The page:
Trust — how to promote it, keep it, and nourish it — is one of the three pillars of the INMA Newsroom Initiative. And the latest Digital News Report from the Reuters Institute for the Study of Journalism shows in cold hard data that news organisations are often failing on trust.
At a time when consumers are making tough choices on how many subscriptions they’re prepared to keep — the median is a depressing one, yes one — and readers say they are turning off news because it makes them feel bad, it’s critical we get the trust deficit turned around.
The second master class of the Newsroom Initiative was all about trust. It could be a tool kit to understand some of the levers you can pull to promote trust, including reinforcing the commitment to trust in the newsroom — truly understanding what reader trust is and what human needs you’re seeking to stimulate or meet. Marketers know that; journalists need to.
Here are my takeaways from the RISJ Digital News Report as they apply to the pillars of the INMA Newsroom Initiative: business models for journalism, creating high-value journalism (which is mostly where trust lives), and impact and influence (which is the culture section really).
Trust is a critical human and consumer need. And trust in news media is falling in many critical markets, sliding back to and sometimes beyond levels from before the pandemic hit when consumers appeared to credit news media with communicating that well. Trust is solid in Finland, but weak in the United States. What is Finland doing right, both from a government and societal perspective, but also at its national daily Helsingor Sanomat?
Do newsrooms understand what their readers do and do not trust about their work? When did you last talk face-to-face with readers? In Wellington, Stuff recently moved its office to a street frontage, literally opening itself to its audience and scrutiny. In the trust master class, Sally Lehrman, chief executive of The Trust Project, addressed what newsrooms and media groups need to do to create or rebuild trust.
If the median number of subscriptions is one — and in some markets a tiny percentage of readers say they pay for news, according to the RISJ report — how are you reaching consumers and generating alternative revenues? Events, advertising strategies that link premium content to premium advertising, doing stories that are genuinely uplifting and that reflect communities in an accurate way back to their members?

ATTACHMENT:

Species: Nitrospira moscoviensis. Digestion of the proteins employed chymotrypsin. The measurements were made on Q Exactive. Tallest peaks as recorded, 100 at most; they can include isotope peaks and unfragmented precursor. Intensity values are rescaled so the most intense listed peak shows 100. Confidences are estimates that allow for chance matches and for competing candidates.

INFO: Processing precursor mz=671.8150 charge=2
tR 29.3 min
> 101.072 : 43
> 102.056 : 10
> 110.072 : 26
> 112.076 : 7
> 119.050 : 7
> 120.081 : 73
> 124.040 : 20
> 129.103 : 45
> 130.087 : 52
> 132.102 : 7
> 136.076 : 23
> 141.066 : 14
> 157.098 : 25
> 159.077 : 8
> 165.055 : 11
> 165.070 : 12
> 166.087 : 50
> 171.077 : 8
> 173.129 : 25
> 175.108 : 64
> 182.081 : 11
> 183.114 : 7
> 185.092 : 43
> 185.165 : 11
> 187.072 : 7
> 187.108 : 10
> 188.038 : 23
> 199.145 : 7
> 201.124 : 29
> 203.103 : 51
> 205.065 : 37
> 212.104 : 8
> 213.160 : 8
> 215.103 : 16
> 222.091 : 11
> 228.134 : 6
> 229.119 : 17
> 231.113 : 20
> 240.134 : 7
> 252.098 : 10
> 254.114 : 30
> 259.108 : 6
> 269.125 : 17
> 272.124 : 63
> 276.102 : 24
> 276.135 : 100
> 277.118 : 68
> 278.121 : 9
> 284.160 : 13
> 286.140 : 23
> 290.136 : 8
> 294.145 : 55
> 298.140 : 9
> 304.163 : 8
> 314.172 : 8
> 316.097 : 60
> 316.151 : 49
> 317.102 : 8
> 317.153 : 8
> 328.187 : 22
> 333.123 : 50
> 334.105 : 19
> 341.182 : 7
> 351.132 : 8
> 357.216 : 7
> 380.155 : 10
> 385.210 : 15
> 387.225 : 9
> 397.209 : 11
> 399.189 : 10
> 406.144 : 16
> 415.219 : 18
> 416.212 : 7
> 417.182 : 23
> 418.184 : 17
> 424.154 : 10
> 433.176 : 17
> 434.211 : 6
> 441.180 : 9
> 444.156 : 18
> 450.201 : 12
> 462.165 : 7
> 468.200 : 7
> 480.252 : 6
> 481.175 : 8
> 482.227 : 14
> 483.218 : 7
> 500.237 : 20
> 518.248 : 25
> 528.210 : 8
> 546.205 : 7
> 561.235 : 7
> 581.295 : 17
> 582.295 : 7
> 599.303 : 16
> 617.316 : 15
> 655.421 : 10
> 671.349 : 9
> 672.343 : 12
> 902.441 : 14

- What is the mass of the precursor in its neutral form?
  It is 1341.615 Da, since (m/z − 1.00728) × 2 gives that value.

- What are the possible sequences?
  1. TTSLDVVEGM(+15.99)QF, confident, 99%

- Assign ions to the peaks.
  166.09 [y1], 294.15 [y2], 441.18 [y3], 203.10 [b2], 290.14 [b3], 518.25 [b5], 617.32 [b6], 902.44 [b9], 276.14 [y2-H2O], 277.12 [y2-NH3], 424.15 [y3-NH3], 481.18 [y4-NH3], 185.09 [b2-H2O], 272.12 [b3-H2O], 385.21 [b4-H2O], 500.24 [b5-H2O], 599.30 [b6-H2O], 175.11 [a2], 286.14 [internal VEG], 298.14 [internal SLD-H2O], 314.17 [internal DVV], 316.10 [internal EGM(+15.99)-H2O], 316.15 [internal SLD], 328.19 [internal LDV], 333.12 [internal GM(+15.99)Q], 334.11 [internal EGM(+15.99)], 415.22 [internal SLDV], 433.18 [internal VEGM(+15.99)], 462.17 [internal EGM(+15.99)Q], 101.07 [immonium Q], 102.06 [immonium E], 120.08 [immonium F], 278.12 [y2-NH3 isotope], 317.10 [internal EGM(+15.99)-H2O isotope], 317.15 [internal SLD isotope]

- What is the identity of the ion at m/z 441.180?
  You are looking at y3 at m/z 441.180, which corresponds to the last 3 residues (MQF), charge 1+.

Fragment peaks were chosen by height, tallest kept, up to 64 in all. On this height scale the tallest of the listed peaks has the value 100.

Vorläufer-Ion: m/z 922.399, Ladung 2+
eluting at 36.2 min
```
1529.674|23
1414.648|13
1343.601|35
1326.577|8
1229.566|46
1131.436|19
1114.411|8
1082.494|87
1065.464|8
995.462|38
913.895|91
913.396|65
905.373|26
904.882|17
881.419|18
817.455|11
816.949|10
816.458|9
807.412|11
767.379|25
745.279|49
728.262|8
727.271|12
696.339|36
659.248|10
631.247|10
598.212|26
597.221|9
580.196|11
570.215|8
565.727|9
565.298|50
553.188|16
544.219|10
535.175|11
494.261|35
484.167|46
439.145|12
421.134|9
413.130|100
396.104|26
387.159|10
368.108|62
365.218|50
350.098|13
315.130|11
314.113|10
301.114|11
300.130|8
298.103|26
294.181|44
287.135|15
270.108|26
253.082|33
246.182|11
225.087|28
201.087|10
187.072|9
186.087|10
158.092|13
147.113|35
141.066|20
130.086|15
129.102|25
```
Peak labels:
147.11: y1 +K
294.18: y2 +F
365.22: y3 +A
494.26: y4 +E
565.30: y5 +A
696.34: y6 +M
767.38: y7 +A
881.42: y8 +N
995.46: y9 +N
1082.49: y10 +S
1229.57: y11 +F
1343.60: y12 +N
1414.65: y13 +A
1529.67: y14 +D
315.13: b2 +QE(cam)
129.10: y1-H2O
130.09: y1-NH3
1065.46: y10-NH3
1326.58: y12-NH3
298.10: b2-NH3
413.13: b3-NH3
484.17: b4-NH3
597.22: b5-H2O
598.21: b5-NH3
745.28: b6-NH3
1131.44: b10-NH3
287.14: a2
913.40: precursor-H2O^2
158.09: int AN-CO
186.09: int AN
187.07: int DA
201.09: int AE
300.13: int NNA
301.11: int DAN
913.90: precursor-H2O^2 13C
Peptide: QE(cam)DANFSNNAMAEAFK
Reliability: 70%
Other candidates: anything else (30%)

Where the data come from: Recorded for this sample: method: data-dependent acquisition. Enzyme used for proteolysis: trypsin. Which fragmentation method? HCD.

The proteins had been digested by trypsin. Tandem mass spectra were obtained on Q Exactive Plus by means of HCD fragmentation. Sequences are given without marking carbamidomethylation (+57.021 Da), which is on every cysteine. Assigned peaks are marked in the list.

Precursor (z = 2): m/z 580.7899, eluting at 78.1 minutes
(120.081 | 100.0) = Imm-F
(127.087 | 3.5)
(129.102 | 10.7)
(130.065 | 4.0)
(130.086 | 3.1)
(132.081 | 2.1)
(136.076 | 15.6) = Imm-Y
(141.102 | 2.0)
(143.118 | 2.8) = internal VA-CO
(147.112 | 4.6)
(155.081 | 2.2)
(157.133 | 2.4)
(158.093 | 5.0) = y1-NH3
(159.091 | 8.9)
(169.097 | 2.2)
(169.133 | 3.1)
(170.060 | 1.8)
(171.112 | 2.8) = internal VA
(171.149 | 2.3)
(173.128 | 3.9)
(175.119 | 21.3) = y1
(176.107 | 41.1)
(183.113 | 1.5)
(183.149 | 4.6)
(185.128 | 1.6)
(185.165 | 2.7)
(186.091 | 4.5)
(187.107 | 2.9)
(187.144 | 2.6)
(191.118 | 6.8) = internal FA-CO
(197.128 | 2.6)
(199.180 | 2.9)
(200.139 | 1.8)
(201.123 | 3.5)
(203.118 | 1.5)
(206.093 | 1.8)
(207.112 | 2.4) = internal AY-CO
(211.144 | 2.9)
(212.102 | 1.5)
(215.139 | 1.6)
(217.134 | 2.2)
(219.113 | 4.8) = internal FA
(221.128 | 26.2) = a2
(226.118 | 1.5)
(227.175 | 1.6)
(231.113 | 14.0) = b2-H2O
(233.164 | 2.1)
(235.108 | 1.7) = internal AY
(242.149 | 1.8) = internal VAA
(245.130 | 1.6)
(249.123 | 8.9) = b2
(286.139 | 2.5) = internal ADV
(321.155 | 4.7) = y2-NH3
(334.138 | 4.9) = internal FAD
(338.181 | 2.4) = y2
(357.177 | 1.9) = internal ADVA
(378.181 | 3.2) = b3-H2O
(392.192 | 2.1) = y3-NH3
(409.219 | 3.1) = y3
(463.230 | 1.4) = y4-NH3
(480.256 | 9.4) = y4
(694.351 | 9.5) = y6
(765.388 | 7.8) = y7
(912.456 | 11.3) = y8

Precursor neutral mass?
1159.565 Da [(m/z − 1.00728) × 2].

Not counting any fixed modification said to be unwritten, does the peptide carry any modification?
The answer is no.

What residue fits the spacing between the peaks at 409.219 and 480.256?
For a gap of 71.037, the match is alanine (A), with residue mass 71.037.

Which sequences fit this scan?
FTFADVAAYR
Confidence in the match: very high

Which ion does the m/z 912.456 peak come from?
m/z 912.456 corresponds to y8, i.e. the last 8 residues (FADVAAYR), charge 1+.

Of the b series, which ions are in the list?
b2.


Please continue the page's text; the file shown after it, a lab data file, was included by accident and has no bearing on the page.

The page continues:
Is newsroom culture promoting trust between staff as well as between staff and their work and the audience? In a presentation to the INMA World Media Congress, Anna Åberg, managing editor of Dagens Nyheter, explained how the pandemic and working remotely taught her organisation important lessons about trust and collaboration.
Here are elements from the RISJ Digital News Report I found relevant to the Newsroom Initiative. I will let other Initiative leads deal with their specific areas:
“More people are disconnected, interest in news is down, selective news avoidance up, and trust far from a given,” the lead author of the report, Nic Newman, wrote.
“We … find evidence that the overwhelming and depressing nature of the news, feelings of powerlessness, and toxic online debates are turning many people away — temporarily or permanently.”
“Publishers will need to be even more focused on meeting the needs of specific audiences and demonstrating value to users.” [He could have said newsrooms.]
“Podcast growth has resumed this year in more than half of our markets after COVID-19 had disrupted the commute to work, negatively affecting news consumption.”
“A significant proportion of younger and less educated people say they avoid news because it can be hard to follow or understand — suggesting that the news media could do much more to simplify language and better explain or contextualise complex stories.”
If you have story types or approaches you think answer these issues, let me know and we can cover them in best practice sessions of the Newsroom Initiative: email@example.com.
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